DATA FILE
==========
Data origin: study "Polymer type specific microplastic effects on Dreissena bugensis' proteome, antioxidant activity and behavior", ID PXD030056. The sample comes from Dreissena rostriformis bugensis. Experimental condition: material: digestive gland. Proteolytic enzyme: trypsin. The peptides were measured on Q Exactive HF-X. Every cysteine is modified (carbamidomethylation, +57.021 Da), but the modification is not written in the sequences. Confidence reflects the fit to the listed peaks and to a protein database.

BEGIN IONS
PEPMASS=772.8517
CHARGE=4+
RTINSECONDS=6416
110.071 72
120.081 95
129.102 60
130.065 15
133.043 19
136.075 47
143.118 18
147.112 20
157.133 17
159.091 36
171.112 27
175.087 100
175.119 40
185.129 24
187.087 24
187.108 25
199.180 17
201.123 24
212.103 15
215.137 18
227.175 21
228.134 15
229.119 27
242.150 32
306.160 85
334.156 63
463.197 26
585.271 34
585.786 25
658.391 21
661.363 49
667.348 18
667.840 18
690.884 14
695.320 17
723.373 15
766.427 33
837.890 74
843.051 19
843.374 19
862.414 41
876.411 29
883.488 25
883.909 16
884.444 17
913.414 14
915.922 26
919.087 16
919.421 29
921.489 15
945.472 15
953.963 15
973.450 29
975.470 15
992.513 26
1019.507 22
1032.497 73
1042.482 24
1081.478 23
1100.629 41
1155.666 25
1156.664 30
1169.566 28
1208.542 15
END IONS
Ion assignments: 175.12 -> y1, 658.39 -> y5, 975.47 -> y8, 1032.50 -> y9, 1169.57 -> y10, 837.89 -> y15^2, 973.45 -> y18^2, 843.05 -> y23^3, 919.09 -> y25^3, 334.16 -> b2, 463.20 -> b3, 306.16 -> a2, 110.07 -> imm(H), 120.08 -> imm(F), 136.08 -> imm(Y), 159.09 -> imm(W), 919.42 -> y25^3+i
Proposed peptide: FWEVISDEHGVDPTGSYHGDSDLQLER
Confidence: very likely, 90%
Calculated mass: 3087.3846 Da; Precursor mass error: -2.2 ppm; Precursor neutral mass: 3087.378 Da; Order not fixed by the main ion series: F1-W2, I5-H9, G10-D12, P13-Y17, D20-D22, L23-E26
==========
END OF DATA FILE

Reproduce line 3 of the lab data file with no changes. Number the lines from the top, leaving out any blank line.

PEPMASS=772.8517